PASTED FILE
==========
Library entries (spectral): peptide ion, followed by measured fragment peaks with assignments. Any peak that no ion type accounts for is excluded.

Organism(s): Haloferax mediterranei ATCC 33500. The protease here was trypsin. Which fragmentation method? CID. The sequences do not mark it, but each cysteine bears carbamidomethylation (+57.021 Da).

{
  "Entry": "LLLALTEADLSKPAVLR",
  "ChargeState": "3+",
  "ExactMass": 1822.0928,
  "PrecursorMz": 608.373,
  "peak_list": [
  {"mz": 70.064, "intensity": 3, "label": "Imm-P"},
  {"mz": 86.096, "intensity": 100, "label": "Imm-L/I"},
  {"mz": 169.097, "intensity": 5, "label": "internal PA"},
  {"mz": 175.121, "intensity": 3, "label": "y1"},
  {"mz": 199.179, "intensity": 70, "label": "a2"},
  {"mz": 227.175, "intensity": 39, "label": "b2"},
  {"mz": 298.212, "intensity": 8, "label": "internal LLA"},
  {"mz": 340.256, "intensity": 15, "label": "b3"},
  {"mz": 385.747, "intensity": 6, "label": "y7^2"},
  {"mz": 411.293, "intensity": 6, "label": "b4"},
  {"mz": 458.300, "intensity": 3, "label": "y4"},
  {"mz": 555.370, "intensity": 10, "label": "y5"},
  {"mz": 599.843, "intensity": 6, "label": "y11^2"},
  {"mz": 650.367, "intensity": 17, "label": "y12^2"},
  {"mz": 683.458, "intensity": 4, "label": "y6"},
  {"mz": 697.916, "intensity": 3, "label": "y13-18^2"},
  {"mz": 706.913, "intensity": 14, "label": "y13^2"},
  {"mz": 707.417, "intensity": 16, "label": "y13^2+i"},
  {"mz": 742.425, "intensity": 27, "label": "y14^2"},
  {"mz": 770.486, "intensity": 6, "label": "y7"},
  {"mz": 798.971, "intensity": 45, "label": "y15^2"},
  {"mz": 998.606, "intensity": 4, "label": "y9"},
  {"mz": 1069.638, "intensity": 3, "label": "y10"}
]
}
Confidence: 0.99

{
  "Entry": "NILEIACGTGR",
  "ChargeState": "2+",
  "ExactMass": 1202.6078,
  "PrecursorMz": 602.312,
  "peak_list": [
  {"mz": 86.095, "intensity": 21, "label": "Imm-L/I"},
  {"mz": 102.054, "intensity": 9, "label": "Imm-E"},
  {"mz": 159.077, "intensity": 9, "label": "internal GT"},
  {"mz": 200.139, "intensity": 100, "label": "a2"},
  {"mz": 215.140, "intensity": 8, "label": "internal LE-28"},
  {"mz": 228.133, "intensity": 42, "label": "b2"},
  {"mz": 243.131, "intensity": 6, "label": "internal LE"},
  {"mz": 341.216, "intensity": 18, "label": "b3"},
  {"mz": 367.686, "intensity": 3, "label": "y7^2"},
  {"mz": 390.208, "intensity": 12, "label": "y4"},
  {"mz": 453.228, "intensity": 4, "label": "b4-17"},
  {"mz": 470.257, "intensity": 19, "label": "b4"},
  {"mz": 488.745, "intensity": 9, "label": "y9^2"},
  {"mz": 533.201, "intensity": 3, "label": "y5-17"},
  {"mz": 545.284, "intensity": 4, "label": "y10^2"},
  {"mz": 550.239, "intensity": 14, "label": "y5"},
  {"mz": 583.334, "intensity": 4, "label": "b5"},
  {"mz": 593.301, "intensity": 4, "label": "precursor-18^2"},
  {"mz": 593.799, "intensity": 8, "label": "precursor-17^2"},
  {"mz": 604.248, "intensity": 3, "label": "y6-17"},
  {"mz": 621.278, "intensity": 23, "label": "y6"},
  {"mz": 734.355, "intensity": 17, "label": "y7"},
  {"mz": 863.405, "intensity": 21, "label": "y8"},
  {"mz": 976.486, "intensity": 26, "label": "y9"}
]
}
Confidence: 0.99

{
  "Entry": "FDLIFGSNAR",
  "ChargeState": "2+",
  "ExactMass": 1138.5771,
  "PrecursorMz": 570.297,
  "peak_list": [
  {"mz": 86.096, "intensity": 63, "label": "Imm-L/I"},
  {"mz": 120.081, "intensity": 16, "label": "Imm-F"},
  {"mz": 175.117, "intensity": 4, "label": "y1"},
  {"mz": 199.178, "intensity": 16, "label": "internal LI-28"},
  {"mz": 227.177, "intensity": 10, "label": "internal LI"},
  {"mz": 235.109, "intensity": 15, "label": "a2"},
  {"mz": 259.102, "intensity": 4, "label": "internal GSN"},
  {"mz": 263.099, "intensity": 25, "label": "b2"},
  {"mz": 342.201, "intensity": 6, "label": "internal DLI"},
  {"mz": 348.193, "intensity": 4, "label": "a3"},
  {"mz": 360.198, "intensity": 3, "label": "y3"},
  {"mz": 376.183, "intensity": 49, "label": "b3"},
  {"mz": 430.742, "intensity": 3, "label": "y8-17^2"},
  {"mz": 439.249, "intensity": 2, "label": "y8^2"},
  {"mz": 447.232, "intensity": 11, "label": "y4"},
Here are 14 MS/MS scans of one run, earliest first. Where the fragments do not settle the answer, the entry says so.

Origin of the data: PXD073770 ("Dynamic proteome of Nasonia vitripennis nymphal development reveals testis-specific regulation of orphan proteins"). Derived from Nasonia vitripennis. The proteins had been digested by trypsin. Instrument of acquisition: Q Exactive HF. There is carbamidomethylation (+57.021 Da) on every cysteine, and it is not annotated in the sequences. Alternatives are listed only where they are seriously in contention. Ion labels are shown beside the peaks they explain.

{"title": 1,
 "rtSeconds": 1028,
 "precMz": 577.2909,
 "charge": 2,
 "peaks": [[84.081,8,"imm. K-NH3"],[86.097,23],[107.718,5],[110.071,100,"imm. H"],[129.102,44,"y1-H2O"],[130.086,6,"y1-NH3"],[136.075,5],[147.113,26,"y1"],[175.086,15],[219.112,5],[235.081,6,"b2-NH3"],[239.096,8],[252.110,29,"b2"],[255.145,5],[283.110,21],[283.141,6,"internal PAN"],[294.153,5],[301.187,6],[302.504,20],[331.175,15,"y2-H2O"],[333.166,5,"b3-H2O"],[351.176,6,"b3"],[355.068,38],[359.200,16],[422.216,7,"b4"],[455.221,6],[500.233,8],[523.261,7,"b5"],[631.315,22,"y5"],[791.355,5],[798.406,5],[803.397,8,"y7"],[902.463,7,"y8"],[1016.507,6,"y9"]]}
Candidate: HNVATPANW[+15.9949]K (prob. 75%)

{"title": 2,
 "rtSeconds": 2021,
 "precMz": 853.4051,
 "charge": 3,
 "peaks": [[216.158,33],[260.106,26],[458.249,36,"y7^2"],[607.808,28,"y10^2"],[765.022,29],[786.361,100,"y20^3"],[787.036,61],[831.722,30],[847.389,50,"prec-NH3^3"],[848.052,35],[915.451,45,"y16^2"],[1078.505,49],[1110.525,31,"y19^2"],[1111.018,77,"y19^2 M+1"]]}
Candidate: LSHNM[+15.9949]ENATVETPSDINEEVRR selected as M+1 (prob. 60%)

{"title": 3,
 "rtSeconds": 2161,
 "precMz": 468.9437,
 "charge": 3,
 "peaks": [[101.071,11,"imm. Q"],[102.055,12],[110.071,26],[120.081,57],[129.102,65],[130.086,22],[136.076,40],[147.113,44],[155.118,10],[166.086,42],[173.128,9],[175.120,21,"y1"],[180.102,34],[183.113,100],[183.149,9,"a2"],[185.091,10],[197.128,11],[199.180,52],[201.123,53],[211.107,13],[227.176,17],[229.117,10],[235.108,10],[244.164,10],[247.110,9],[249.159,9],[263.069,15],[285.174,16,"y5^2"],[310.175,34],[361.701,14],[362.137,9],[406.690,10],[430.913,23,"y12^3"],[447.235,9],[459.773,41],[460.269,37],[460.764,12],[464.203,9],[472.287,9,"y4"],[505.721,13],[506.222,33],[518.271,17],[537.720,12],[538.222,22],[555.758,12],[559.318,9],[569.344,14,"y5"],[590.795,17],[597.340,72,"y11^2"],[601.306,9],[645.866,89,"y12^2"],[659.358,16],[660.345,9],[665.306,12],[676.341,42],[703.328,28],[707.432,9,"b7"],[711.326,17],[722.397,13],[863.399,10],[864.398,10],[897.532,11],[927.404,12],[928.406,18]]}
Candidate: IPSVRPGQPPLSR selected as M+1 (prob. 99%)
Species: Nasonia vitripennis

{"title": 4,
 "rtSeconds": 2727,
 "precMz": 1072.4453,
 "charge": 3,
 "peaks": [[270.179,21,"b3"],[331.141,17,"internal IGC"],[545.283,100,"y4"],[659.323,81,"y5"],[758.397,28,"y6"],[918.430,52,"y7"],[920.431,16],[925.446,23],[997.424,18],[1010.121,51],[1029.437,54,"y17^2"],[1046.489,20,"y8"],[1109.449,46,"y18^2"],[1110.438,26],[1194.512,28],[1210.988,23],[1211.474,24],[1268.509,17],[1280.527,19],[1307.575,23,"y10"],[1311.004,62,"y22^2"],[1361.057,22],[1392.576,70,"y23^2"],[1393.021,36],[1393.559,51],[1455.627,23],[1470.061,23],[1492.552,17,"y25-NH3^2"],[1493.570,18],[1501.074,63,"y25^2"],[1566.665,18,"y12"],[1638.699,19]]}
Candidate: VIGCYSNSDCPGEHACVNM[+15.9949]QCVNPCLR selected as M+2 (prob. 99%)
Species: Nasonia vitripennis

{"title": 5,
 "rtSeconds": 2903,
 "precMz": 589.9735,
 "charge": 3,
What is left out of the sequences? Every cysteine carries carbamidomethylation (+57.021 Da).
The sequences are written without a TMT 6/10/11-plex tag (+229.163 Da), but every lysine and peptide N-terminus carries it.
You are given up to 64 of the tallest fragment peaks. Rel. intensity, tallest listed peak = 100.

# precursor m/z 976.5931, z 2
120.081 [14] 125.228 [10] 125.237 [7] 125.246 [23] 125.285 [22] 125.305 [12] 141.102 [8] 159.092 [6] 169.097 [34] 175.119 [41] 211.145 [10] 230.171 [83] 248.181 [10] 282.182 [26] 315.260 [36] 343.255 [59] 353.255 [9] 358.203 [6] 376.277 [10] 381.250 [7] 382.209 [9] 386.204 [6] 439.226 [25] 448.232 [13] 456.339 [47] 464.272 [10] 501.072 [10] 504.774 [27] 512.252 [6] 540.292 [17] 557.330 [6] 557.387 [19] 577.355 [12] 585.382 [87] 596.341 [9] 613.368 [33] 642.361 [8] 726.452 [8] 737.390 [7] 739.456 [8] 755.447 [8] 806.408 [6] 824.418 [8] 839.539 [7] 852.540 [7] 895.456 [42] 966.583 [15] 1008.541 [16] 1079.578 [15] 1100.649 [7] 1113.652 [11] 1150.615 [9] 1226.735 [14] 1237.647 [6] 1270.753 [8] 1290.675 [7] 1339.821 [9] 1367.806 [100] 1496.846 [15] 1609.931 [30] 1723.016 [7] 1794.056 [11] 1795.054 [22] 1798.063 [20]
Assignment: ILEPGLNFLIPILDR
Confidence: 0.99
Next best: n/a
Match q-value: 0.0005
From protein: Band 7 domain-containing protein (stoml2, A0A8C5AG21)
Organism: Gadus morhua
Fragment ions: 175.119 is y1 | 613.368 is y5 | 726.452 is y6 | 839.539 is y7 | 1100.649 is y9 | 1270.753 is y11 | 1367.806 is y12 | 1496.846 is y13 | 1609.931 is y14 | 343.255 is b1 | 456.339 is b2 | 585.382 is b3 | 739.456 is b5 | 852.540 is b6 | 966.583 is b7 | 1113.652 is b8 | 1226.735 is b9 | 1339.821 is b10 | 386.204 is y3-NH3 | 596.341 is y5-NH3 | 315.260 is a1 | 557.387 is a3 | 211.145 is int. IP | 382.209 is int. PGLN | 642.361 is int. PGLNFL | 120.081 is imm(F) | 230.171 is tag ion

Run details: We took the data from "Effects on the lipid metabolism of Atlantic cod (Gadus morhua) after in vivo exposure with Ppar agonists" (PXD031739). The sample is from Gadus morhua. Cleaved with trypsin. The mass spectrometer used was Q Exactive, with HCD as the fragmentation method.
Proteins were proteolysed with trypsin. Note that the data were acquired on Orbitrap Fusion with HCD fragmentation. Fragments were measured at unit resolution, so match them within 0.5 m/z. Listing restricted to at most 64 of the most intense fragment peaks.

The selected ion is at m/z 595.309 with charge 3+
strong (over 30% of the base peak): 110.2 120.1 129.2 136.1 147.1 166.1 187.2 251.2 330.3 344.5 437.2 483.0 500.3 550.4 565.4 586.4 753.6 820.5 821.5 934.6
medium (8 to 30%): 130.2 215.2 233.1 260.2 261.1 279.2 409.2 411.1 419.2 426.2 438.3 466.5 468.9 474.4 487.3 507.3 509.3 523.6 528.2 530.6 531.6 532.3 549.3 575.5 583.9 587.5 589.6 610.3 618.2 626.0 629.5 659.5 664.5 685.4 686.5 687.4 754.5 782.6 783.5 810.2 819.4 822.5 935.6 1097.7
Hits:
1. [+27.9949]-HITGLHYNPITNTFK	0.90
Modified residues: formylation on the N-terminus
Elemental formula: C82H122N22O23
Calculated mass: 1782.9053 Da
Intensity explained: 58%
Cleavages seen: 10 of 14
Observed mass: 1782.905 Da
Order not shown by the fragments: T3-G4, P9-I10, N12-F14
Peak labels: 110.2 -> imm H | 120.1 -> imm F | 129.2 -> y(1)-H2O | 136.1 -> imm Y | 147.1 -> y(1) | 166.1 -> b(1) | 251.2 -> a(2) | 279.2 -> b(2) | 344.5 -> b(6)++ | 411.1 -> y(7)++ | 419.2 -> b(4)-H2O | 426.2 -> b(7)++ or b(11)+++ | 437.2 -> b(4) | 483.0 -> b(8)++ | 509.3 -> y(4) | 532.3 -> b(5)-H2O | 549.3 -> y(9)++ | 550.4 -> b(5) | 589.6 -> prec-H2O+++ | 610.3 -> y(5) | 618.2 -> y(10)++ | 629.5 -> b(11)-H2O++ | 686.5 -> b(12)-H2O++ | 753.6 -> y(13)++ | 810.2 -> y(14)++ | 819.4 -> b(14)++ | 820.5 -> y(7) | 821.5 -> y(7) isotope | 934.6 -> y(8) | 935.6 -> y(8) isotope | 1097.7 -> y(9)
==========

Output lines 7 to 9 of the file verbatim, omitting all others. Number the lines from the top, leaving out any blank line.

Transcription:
  "PrecursorMz": 608.373,
  "peak_list": [
  {"mz": 70.064, "intensity": 3, "label": "Imm-P"},